Anyone who watched the Houston Open this past weekend saw or heard the stats, comments, or both. Maybe they browsed through it — there was a lot on Twitter — and it all came down to this: Martin Trainer has been battling to find solid form for a long time.
For the record, it’s all true. Fans of Trainer, on the other hand, thought it was a little excessive when put all together. You can add me to that list of supporters. At the 2019 3M Open, I caddied for him. Yes, there was a snafu.
All of those missed cuts were simply totaled up for the viewer this weekend. Since April, no cuts have been made. In the 70 races since his triumph in 2019, he has never finished in the top 25. A career total of -351 strokes gained is a huge accomplishment. Or, to put it another way, 351 strokes were lost to the field average. While Trainer was well aware of all of this, some of his most ardent followers were not, and they reached out to him throughout the weekend while he held the 36-hole lead and was only one back going into the final round.
Trainer told us on this week’s Drop Zone Podcast, “I had a couple folks write me saying — they didn’t even mention what people were saying about how I had missed a million cuts or something.” “However, they were enraged that they were simply denigrating my golfing name.”
Disparaging is a strong word, but even the most ardent Trainer supporters couldn’t back it up. Except for his back-to-back 65s to start the tournament. Even Vegas didn’t believe in him, as his odds grew longer every time someone else made a birdie. On Saturday night, he was even questioned, “Was there ever a time when you considered not playing?” by a member of the media.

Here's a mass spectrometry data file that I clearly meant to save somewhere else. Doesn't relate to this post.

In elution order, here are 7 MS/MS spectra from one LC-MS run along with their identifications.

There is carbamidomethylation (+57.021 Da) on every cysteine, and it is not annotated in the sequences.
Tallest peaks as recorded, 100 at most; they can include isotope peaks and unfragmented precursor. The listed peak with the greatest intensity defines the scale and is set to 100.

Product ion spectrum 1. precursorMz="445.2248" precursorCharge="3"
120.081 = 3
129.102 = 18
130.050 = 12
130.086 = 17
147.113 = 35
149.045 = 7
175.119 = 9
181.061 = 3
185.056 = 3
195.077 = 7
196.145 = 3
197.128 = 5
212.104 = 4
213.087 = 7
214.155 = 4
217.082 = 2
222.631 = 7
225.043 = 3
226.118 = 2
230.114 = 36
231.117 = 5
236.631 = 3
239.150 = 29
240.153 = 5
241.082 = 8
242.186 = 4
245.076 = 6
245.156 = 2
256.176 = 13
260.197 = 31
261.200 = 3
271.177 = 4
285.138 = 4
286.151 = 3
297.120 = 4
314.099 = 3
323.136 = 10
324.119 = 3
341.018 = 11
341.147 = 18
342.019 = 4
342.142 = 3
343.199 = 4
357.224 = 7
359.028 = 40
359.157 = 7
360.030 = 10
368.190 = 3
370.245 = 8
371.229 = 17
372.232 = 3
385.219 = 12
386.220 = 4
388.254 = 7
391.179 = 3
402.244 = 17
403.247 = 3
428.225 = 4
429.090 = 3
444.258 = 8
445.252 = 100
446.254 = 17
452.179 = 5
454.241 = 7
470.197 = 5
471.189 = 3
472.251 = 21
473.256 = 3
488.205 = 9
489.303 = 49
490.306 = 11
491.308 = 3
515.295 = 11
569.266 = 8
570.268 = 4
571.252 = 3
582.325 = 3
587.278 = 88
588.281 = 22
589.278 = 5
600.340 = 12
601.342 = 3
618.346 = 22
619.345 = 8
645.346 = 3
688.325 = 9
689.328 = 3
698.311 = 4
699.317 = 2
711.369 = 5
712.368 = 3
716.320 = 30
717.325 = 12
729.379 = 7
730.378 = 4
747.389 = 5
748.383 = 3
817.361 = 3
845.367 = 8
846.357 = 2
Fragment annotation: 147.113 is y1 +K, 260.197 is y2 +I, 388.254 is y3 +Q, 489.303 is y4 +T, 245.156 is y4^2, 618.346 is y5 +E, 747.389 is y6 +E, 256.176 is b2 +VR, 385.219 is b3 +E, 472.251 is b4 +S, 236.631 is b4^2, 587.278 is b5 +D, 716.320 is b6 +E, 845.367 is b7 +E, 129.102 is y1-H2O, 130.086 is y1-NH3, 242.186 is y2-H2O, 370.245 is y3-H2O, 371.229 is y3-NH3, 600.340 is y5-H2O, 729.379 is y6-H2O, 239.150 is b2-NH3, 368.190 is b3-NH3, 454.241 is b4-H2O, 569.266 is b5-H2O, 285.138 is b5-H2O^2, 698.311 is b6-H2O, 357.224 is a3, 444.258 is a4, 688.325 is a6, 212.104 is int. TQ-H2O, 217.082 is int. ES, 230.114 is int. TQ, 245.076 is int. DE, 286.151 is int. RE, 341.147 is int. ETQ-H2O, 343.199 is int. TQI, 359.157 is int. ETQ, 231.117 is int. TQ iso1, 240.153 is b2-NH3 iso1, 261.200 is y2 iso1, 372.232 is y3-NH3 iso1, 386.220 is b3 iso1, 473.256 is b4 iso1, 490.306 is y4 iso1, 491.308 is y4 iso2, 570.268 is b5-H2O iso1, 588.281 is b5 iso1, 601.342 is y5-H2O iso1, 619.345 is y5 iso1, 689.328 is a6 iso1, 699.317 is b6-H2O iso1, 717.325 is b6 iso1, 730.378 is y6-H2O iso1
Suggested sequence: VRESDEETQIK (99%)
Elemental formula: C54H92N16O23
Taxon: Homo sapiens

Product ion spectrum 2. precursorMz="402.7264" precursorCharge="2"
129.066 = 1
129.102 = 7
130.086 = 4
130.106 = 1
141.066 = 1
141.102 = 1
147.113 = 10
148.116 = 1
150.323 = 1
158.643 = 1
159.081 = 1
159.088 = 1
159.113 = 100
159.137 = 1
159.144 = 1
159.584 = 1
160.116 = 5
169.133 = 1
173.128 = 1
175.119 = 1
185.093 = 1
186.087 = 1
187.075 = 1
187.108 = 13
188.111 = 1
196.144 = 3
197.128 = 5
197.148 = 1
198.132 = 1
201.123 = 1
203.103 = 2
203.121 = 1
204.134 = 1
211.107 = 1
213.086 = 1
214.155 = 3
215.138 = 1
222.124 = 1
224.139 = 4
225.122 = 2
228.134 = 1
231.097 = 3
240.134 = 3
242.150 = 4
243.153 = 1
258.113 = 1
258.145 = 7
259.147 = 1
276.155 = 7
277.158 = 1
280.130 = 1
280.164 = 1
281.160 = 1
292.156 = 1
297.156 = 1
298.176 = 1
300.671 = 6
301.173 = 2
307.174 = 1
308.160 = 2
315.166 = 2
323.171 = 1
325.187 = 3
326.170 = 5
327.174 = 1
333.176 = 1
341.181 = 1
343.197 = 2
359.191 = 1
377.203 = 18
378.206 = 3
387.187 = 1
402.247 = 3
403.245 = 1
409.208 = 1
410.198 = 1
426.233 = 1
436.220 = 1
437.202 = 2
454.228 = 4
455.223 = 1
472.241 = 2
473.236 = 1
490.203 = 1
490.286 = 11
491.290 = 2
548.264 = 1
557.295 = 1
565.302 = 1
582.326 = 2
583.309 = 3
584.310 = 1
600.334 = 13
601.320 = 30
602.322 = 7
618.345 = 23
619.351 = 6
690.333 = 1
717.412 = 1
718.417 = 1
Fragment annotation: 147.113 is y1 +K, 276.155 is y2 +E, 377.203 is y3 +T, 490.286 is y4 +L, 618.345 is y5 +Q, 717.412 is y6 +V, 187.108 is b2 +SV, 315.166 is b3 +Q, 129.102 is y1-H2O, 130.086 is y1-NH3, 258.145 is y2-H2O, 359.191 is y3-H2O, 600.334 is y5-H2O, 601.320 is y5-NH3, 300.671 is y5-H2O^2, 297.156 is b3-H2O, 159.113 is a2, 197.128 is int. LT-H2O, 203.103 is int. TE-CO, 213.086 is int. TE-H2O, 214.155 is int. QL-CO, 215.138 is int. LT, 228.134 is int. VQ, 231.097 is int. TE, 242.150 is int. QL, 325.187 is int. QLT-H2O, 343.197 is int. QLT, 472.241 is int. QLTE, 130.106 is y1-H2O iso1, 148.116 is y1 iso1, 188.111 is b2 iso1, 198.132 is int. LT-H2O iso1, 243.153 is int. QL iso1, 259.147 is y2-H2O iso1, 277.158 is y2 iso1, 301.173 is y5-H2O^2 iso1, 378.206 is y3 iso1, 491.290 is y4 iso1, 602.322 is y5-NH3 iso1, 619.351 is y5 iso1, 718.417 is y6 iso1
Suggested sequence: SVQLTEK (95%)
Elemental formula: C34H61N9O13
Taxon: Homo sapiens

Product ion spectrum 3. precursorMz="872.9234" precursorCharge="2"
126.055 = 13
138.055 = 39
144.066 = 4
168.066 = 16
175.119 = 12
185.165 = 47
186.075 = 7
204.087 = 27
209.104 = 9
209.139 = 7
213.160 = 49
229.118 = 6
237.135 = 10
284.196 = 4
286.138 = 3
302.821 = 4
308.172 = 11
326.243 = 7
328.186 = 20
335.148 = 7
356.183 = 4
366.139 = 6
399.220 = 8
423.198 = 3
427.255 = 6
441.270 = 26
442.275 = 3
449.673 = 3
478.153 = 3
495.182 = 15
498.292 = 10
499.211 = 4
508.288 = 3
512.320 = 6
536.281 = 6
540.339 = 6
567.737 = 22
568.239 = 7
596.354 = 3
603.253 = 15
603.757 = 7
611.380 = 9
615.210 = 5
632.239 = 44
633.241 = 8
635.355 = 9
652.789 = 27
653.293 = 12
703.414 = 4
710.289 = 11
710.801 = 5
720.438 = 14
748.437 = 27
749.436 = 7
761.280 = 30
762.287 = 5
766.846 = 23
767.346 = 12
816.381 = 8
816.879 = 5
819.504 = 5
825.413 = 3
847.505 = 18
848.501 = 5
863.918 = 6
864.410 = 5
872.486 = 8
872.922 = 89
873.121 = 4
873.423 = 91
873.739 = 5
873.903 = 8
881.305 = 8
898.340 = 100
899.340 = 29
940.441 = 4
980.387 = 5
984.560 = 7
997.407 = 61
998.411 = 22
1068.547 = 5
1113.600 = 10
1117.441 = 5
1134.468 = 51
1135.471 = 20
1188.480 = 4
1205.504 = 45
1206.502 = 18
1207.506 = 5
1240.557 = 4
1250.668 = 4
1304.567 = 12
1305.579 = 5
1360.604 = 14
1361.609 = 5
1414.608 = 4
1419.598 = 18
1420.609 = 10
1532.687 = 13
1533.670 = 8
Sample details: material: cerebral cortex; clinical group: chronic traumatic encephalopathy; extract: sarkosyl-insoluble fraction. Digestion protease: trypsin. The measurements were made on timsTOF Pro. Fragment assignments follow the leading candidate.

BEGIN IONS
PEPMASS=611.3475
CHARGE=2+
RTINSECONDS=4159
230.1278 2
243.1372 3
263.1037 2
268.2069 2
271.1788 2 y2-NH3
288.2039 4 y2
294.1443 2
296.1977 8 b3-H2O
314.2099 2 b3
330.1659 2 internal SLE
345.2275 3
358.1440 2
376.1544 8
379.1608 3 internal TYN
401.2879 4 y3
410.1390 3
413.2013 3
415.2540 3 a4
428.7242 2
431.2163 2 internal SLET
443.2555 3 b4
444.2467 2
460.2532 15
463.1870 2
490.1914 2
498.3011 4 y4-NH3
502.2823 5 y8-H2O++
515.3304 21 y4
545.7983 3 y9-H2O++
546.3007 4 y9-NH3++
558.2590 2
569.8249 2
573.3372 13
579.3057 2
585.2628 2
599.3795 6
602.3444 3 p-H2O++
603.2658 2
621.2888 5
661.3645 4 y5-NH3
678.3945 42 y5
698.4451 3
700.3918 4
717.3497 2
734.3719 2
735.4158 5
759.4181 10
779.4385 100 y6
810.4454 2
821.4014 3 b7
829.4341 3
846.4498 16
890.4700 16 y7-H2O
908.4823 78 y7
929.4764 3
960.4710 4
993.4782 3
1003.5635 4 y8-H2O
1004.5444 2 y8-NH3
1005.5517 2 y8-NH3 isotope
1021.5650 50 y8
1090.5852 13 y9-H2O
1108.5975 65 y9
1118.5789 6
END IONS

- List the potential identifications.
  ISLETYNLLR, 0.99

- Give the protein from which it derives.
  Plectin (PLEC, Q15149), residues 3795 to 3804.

To be honest, I was scared that all of this discourse about his failings would lead to another great failure, this time on a much larger stage. When people keep telling you, “Hey, we haven’t seen this from you in a long time,” it’s tough to think of anything else but “Yeah, I haven’t done this in a long time.” But with Trainer, it couldn’t have made a difference.
“From my perspective, none of that matters,” Trainer stated. “This year I have prestige, and I’ve won on Tour previously.” So my main goal is to go back to a stage where I can play well and possibly compete.
“This week was a best-case scenario, and I played exceptionally well, and I was able to get a spot.” For me, that’s a great victory. Just to be there, to have a Top 5 and to be in contention.”
With your eyes on the prize, you’ll be able to reduce the noise to a minimum. Trainer’s worst round of the week occurred on Saturday, when he shot a 74 and lost his lead. But it’s not like he’d been eliminated from contention with only one stroke between him and the lead. Then, with only six shots to go on Sunday, he found himself in the lead. Those hundreds of strokes lost to the field couldn’t possibly have made a difference, so they didn’t. In the end, Jason Kokrak transformed into a human buzzsaw, birdieing four consecutive holes on his back nine to win the tournament. Trainer would have no choice but to accept his T5 placement.
The payoff was his largest cheque in a long time, along with enough FedEx Cup points to call the fall season a success and a dinner reservation with butter cake on the way. In the interview below, Trainer talks about his entire week.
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